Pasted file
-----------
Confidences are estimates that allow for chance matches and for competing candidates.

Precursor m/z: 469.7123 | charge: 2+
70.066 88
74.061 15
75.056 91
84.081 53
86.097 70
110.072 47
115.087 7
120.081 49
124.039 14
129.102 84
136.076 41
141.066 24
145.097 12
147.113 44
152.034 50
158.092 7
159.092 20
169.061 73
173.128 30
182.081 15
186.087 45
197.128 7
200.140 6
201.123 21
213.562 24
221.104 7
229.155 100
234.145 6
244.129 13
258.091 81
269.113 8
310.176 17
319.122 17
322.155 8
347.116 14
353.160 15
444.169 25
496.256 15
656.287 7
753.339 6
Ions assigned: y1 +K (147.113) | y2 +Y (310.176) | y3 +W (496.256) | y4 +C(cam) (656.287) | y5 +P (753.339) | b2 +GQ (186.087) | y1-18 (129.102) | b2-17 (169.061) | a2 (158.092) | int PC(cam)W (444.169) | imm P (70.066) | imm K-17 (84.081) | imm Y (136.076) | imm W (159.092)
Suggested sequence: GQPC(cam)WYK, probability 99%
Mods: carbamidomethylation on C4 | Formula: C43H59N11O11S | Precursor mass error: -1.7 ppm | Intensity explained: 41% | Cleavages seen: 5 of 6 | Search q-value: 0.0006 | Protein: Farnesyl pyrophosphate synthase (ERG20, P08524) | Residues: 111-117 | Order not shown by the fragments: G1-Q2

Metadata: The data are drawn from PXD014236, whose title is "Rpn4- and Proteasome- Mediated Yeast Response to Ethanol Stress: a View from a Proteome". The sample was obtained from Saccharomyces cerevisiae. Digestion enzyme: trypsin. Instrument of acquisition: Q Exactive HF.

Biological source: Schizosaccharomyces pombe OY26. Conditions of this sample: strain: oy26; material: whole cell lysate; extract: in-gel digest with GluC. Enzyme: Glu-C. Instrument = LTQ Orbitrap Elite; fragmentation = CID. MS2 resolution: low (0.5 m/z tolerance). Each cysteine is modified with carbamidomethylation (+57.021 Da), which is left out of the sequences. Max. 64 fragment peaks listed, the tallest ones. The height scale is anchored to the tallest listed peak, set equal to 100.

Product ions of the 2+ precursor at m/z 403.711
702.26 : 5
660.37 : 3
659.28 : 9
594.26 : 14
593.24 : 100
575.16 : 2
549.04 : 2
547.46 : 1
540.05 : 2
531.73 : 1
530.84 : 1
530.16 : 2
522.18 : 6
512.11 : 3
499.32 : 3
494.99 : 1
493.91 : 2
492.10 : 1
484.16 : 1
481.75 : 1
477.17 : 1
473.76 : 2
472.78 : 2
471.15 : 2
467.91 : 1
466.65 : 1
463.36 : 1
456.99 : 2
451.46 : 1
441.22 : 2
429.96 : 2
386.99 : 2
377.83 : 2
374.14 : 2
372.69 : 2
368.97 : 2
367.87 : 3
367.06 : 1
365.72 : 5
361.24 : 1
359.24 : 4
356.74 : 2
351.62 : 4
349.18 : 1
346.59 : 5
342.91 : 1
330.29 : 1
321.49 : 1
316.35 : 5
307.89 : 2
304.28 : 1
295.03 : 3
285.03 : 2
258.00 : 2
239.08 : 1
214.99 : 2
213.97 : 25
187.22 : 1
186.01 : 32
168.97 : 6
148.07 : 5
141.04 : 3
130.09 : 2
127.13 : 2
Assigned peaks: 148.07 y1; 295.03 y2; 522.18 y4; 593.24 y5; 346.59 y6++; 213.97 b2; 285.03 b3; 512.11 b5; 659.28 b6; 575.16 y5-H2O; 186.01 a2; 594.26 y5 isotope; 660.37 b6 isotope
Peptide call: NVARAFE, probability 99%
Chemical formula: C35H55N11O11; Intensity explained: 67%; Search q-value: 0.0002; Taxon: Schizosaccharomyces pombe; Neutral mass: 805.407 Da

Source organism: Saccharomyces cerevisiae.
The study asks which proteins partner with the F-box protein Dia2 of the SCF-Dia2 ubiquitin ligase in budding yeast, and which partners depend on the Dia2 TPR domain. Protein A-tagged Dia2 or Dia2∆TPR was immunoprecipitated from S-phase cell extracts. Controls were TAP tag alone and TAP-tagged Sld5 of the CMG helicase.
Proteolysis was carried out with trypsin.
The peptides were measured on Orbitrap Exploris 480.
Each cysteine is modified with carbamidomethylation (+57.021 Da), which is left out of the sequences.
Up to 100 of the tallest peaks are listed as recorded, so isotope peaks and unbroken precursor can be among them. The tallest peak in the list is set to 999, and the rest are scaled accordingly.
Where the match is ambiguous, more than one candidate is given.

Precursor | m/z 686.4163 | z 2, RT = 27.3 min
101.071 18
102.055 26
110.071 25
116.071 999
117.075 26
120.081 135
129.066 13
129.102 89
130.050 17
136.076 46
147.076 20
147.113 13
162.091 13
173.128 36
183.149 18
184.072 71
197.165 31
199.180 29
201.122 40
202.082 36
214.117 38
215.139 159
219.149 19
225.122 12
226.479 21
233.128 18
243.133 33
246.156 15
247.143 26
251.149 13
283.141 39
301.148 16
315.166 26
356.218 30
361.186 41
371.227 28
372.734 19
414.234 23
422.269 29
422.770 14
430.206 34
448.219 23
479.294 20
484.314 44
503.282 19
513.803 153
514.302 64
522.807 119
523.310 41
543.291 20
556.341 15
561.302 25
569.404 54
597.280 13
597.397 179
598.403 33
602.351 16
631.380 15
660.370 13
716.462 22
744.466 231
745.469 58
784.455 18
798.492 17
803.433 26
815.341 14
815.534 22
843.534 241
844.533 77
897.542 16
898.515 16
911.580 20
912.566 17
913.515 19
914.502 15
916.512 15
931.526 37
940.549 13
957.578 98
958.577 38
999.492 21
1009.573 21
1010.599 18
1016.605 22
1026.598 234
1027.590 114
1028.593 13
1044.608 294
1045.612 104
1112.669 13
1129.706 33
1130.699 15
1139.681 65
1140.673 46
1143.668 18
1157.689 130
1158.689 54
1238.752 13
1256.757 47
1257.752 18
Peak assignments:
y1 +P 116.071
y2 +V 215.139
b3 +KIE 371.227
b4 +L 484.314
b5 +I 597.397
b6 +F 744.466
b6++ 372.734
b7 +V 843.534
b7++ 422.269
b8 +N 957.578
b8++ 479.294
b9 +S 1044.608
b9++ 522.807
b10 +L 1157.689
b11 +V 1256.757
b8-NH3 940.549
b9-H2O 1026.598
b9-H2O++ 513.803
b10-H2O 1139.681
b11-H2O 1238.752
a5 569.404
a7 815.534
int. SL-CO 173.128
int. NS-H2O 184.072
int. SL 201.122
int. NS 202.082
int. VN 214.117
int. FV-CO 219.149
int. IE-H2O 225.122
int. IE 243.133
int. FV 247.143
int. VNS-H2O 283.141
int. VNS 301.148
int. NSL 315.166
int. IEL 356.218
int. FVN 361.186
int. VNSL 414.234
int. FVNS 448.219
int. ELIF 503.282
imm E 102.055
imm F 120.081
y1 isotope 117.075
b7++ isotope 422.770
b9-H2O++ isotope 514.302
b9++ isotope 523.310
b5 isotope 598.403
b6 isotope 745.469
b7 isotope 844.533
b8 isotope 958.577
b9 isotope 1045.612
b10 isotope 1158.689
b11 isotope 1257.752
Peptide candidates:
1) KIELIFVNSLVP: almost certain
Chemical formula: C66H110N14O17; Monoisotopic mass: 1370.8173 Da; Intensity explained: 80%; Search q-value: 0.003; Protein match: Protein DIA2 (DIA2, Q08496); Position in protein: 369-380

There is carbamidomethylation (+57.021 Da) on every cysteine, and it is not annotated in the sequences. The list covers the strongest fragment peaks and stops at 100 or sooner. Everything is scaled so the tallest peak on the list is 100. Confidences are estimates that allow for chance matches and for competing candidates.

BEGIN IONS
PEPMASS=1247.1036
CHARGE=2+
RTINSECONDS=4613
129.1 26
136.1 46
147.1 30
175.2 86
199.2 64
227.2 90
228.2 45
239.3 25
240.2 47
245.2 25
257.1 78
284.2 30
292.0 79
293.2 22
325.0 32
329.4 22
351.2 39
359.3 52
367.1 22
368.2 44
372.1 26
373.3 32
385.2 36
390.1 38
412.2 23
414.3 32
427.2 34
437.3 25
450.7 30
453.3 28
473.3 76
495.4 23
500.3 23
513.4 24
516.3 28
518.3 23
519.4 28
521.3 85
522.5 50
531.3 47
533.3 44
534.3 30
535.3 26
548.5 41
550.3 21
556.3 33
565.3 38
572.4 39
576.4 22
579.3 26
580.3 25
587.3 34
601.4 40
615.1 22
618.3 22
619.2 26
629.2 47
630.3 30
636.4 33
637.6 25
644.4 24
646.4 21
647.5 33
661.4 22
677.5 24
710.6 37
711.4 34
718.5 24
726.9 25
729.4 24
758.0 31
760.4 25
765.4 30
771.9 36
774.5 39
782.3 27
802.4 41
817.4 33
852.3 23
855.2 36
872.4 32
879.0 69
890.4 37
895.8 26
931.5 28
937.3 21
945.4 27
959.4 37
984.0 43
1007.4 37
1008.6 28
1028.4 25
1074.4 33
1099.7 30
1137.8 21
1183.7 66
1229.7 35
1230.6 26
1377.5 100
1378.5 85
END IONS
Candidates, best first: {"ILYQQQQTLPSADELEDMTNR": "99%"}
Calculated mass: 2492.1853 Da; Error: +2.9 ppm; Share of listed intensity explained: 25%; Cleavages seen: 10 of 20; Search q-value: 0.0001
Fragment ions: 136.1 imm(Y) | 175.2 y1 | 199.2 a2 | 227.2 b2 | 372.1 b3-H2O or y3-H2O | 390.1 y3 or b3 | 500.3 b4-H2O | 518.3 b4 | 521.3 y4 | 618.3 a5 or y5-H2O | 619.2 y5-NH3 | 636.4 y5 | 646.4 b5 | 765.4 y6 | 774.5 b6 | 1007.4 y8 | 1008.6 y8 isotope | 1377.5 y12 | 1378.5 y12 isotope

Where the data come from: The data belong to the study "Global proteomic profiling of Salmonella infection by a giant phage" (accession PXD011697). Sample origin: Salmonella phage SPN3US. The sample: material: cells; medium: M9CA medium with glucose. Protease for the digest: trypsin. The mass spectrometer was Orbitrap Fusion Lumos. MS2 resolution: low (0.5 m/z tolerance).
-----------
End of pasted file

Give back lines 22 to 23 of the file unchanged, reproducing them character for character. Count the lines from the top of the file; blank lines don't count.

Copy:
182.081 15
186.087 45